Victoria Cooper+Doug Spowart Blog


leave a comment »


Most photographers and commentators of photography discuss endlessly the biggest and the ‘best’ photo competitions around the country. It would appear that competitions are considered a most important aspect of the genre. But photo competitions come in many forms, some of which come in under the radar. Recently I judged the Allora Show Society’s Section “P” Photography, and the experience connected me with the grass roots of the world of photo competitions.

At the Allora Show photography stands alongside a diverse collection of arts, crafts and skills from needlework, baking, woodworking and scrapbooking, to painting, big pumpkin growing and cut flowers. My task was to work through the submitted entries in the 27 categories and select the winners. But first, on Vicky’s and my arrival we took a moment to take tea with the stewards, Kate Gordon, Judy Acason and Margaret Phelan. The tea was made from hot water brought in a thermos by Judy and was accompanied by home-baked fruit slice and butter and mini-lamingtons. Conversations over tea discussed the pros and cons of organising and presenting photographic competitions. Whether we were talking about the event we were about to participate in, or the big capital city extravaganzas of the AIPP Professional Photography Awards, the concerns and issues are the same.

We began the judging of class 1 – First and Second prizes were awarded as well as appropriate Highly Commendeds. Then the next, and the next category – working our way through the adult sections to the Junior sections. I was taken by the nature of the community document that the photographs represented. The ‘quality’, if you can call it that, was uneven at times, but the purpose and the honesty of each image as an authentic representation of an experience encountered and recorded is no different to those of the major national competitions.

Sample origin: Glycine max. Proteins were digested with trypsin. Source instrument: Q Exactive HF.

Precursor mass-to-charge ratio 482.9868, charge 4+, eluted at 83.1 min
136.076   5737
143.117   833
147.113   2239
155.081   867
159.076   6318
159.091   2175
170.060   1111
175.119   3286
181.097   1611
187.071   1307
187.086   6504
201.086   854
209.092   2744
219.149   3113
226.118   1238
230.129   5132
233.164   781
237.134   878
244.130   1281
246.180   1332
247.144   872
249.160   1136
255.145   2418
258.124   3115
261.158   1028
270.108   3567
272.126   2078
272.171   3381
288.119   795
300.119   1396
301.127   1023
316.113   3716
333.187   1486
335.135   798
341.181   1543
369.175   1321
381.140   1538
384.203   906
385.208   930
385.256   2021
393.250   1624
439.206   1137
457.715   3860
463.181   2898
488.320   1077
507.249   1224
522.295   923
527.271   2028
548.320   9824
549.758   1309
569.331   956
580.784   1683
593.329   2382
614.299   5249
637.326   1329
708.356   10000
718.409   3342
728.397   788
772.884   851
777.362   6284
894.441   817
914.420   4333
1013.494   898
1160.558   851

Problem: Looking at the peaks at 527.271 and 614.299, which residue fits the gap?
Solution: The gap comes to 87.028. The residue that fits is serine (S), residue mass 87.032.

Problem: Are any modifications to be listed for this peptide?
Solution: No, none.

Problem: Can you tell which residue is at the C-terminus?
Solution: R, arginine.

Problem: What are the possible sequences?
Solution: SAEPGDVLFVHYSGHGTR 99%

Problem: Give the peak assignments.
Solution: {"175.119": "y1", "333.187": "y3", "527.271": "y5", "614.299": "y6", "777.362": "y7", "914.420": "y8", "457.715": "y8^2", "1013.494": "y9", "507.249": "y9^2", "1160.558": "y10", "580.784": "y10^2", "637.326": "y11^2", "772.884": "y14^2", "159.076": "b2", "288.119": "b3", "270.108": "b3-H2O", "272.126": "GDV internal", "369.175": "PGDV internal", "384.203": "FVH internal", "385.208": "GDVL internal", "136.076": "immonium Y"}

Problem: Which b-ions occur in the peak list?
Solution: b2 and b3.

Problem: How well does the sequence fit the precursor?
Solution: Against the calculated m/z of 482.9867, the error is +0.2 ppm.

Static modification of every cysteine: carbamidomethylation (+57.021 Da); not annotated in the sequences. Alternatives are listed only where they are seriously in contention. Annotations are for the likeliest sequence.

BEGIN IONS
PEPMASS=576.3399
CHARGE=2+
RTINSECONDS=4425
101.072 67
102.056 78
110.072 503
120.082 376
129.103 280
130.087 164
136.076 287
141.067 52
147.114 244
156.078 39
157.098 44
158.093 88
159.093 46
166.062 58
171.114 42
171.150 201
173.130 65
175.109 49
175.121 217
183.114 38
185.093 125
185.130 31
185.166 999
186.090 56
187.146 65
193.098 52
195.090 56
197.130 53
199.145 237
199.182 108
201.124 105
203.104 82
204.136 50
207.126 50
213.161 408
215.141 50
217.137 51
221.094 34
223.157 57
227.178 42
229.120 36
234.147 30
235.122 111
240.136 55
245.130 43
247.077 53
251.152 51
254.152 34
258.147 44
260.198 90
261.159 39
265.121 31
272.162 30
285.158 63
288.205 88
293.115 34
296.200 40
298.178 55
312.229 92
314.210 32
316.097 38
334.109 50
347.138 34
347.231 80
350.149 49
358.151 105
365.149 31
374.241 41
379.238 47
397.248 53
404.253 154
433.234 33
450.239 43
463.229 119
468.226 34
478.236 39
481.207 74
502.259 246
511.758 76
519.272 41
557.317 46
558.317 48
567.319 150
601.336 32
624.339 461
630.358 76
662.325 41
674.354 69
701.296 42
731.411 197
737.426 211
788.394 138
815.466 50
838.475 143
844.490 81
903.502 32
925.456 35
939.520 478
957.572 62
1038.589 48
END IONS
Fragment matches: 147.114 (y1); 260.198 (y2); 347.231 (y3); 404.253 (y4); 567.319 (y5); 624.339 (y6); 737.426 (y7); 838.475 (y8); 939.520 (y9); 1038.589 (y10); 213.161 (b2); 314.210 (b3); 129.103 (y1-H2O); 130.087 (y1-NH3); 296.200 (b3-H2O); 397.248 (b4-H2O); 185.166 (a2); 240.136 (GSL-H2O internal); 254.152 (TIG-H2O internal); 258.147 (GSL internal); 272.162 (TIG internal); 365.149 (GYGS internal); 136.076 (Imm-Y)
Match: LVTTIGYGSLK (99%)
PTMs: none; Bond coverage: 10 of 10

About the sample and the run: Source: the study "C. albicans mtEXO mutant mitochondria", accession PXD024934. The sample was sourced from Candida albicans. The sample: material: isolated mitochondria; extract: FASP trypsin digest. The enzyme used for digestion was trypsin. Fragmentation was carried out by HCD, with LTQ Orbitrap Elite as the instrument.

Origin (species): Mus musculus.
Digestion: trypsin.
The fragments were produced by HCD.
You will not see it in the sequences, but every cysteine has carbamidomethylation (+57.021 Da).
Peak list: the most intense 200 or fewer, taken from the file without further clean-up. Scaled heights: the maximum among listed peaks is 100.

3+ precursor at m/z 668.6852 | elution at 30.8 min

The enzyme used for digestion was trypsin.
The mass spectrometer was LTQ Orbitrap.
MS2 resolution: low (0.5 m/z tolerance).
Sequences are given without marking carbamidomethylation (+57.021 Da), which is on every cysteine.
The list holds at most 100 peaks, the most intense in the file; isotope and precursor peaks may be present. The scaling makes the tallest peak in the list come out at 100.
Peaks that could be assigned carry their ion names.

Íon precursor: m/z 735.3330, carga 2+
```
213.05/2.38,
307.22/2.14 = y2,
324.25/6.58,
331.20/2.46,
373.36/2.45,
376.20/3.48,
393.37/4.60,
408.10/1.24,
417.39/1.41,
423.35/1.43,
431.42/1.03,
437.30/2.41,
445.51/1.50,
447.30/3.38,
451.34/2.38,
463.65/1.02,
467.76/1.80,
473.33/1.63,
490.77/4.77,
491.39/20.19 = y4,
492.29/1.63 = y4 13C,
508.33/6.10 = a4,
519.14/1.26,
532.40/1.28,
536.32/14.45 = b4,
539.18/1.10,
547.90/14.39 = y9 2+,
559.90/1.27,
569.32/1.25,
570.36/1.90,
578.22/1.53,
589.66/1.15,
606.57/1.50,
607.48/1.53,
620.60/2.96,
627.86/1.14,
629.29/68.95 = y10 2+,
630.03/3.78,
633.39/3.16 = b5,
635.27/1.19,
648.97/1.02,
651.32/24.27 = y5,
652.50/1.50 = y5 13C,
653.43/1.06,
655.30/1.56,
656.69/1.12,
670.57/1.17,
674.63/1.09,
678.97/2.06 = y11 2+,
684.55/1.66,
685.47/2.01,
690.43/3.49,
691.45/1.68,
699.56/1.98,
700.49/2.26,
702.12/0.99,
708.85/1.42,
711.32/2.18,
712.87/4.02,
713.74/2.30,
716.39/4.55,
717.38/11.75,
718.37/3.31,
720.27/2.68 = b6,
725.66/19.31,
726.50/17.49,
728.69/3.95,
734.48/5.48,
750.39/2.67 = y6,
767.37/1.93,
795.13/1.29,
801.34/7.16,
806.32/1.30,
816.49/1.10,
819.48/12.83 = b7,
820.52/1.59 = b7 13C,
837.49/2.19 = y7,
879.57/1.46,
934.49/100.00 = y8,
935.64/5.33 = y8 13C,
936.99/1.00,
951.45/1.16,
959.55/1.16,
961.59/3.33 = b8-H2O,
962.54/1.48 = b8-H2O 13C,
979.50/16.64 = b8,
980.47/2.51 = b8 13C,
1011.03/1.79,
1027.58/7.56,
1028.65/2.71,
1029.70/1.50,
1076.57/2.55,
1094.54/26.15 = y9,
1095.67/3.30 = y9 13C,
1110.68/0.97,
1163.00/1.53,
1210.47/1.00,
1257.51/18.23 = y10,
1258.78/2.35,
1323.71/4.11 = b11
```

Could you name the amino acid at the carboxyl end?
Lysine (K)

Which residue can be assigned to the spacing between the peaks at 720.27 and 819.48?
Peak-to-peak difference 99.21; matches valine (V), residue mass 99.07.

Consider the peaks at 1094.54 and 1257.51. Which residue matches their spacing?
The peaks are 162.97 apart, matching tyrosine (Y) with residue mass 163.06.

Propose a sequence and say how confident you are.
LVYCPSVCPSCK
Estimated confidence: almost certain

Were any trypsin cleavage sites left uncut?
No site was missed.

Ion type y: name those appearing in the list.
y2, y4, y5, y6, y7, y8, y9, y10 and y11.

Allora Show Photography judging - Landscape Section

Subject matter included; flowers, pets, family portraits, bugs, birds, frogs, lots of sunsets, people doing stuff, pictorial landscapes, sporting moments and vignettes of rural life. And the number of categories enabled specialist areas a chance to have comparisons between similar works. An interesting category was one in which a set of images were required to tell a story.

In the end a Champion Photograph of the show was chosen and for me the task was at an end. Vicky and I wandered off to view equestrian events, other displays of competitive work and lunch. When we returned the volunteer steward team was hard at it hand annotating the 80 or so award cards that had been made. I felt that maybe I should have held back on some of the Highly Commendeds. Participating in this event was just as important to me as any other I have had the honour to judge.


Stewards; Judy, Margaret, Kate and judge Doug

Words: Doug      Photos: Vicky + Doug


Leave a Reply

Fill in your details below or click an icon to log in:

WordPress.com Logo

You are commenting using your WordPress.com account. Log Out /  Change )

Facebook photo

You are commenting using your Facebook account. Log Out /  Change )

Connecting to %s

This site uses Akismet to reduce spam. Learn how your comment data is processed.

%d bloggers like this: